Still, it’s hard for many of the artists to make the trip to the branch in Kyle from wherever they are on the vast Pine Ridge Reservation. Lakota Funds was a critical partner in the creation of the Rolling Rez Arts Mobile Unit.

Rolling Rez Arts Mobile Arts Unit

Rolling Rez Arts Mobile Arts Unit

Now the Rolling Rez takes Lakota Funds and its partner, Lakota Federal Credit Union, to every corner of the vast reservation. This mobile unit brings the credit union to artists, connecting many of them to online markets and banking options for the first time. The Lakota Federal Credit Union (LFCU), originally sponsored by Lakota Funds, goes out on the Rolling Rez Arts monthly, offering their full suite of services and always ready to open first-time savings accounts or deposit checks. Launched in 2012, the LFCU is the only federally insured financial institution serving the Pine Ridge Reservation, which spans over 2 million acres. Its membership is already over 2,000, and growing rapidly.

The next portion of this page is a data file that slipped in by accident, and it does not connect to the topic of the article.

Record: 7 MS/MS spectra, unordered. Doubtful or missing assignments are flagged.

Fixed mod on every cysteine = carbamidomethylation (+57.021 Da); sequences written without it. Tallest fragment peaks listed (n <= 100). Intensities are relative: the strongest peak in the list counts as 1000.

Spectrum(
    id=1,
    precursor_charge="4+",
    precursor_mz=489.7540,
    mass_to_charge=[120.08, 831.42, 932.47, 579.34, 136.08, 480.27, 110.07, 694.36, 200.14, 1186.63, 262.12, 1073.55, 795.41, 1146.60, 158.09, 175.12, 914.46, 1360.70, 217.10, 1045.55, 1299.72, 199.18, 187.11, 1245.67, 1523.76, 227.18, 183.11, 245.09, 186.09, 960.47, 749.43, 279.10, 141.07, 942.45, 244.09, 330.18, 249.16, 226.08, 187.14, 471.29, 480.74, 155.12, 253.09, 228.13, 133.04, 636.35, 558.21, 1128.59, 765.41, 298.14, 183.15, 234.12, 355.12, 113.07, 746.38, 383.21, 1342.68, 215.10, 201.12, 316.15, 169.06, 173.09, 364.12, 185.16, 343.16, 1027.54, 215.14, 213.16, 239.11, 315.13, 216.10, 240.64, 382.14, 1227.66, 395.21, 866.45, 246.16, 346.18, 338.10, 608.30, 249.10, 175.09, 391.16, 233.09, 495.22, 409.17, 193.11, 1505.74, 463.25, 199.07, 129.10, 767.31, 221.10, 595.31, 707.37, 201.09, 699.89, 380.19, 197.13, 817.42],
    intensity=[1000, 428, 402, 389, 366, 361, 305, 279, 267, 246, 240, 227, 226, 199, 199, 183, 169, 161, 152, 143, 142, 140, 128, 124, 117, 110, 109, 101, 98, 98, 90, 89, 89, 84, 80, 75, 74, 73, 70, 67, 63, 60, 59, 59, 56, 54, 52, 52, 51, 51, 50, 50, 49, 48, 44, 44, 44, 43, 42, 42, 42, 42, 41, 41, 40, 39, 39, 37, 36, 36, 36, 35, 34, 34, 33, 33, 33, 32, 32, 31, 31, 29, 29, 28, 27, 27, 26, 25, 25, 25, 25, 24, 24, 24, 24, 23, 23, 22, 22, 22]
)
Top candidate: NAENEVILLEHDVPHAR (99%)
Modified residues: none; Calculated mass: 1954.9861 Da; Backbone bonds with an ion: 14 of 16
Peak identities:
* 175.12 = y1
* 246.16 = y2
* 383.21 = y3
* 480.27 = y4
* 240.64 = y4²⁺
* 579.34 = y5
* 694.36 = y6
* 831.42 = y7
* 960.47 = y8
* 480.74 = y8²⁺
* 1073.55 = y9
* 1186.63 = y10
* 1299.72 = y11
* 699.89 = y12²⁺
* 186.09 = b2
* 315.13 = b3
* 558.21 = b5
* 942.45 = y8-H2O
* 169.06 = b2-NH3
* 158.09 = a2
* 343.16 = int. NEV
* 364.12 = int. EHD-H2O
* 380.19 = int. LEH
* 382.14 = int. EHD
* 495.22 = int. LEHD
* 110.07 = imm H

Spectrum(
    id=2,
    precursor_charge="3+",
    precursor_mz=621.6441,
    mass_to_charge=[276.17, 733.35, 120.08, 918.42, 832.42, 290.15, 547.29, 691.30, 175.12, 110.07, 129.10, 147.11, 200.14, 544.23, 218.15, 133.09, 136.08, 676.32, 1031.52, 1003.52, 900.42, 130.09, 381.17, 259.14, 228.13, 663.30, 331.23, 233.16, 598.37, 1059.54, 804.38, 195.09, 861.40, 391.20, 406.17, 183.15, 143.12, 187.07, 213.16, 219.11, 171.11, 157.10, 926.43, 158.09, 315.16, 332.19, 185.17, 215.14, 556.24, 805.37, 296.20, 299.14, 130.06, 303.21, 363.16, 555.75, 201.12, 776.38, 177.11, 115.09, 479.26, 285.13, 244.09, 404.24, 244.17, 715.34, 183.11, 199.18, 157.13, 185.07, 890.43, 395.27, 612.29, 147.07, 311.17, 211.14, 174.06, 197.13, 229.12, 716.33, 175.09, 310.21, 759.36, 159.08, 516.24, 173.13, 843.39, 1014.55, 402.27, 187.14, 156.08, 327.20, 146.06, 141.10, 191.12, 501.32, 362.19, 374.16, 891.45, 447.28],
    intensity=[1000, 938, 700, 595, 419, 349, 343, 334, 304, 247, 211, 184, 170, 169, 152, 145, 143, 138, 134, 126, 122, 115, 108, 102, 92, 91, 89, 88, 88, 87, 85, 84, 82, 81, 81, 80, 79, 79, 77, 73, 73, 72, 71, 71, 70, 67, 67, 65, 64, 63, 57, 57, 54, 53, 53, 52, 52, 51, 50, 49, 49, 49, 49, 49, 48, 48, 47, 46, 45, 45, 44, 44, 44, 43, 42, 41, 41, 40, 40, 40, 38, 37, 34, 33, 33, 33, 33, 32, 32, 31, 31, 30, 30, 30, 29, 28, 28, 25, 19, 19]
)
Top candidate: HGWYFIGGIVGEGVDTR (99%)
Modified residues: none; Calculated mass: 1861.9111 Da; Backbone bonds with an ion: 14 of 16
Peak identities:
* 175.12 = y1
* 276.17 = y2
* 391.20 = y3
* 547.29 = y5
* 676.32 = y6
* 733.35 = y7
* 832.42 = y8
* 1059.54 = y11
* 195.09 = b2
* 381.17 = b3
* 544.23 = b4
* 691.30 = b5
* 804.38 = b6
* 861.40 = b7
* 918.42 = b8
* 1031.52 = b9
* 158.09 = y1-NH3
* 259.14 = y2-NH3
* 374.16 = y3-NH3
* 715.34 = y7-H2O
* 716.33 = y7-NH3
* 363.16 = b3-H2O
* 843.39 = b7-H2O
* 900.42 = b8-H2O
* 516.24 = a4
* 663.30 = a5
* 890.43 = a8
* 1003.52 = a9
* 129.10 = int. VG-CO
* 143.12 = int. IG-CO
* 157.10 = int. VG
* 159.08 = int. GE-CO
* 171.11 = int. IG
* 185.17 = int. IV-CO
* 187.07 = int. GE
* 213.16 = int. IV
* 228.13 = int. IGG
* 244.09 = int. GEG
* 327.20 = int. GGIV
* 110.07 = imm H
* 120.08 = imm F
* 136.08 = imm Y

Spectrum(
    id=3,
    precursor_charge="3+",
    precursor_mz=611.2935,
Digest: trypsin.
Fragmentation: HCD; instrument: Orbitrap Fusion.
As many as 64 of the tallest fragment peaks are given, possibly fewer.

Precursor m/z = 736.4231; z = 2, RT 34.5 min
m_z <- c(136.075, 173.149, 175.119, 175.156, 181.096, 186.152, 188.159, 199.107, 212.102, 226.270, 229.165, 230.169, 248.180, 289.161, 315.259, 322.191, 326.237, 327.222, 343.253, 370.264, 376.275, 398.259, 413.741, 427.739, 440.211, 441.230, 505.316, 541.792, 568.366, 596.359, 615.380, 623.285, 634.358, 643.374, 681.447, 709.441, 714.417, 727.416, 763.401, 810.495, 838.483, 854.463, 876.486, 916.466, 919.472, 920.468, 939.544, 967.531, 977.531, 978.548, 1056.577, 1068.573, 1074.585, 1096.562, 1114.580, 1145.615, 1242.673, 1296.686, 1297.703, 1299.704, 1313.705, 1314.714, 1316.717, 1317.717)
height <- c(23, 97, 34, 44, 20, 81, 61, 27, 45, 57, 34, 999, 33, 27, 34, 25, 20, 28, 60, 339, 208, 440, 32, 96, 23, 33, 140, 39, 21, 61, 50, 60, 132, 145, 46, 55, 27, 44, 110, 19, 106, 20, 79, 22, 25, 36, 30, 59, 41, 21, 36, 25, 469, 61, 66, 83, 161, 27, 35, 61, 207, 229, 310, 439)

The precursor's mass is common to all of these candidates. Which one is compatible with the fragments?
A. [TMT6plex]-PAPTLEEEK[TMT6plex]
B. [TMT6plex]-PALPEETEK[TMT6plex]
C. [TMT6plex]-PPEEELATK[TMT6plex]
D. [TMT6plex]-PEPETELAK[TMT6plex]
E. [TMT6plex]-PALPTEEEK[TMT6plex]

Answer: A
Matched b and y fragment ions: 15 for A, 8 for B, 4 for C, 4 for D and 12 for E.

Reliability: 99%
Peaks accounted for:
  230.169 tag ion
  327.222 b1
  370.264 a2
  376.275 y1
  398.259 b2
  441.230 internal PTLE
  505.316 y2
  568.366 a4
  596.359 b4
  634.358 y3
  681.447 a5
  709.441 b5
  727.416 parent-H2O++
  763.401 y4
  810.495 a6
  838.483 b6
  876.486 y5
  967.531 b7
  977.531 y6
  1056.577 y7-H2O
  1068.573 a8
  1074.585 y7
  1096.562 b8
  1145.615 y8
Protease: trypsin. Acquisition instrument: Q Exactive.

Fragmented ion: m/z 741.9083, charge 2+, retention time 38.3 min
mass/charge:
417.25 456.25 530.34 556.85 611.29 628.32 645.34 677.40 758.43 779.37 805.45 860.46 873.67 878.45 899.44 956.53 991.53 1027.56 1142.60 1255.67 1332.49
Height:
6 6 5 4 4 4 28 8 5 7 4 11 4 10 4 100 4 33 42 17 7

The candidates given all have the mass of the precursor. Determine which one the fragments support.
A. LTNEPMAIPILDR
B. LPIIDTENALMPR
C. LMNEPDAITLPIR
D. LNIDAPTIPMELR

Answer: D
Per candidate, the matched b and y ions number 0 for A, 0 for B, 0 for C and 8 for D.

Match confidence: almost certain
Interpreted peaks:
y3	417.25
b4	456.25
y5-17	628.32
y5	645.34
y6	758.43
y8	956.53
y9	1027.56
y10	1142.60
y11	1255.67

“Partially due to the work we’re doing on the Rolling Rez Arts, we have a bigger presence now across Pine Ridge,” says Tawney, who also serves as the board chair for the Lakota Federal Credit Union. “It’s usually by word of mouth that news of products gets out to anyone.”

Native artists are taking advantage of the pre-micro loans. One artist needed equipment to begin screen printing custom designs. Other artists use the loans to purchase materials like beads and rawhide.

Word is spreading about this opportunity for artists. They are experiencing success, and now more are coming to Lakota Funds for guidance, propelling the program forward.

“There’s just a lot of potential,” Tawney says. “We look forward to doing really impactful things for the community here in the future.”

As First Peoples Fund’s long-standing partnership with Lakota Funds strengthens through the grant program and Rolling Rez Arts, we are establishing a model for building thriving creative economies — and the larger Indigenous Arts Ecology — in tribal communities across sectors.